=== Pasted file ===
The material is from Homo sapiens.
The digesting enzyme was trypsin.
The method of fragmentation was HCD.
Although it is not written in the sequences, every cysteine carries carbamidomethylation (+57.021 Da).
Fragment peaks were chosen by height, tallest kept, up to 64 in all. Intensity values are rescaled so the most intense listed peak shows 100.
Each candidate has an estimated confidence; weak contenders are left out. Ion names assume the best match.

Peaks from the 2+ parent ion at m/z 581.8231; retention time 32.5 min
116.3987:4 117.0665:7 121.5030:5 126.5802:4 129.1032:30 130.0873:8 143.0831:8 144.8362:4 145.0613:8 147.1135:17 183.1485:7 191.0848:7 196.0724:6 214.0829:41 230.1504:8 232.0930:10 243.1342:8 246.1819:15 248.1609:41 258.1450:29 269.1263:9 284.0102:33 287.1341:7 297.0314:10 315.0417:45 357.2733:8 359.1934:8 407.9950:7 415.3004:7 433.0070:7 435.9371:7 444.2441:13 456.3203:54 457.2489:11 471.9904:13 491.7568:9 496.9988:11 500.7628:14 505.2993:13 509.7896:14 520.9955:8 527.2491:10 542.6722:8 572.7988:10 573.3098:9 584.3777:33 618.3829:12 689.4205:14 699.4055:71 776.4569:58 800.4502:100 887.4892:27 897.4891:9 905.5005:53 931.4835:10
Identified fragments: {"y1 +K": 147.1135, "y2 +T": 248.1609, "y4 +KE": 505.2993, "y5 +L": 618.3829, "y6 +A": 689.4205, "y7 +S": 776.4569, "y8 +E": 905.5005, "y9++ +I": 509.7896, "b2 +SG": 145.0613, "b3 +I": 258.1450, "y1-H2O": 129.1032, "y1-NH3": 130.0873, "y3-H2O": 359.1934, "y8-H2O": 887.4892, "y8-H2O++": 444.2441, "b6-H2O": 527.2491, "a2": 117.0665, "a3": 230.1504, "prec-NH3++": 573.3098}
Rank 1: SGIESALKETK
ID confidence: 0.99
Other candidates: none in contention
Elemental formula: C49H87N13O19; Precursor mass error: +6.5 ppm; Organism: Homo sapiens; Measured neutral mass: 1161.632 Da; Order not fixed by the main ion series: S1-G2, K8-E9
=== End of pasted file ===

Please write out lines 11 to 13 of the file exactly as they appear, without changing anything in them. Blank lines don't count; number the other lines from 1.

ID confidence: 0.99
Other candidates: none in contention
Elemental formula: C49H87N13O19; Precursor mass error: +6.5 ppm; Organism: Homo sapiens; Measured neutral mass: 1161.632 Da; Order not fixed by the main ion series: S1-G2, K8-E9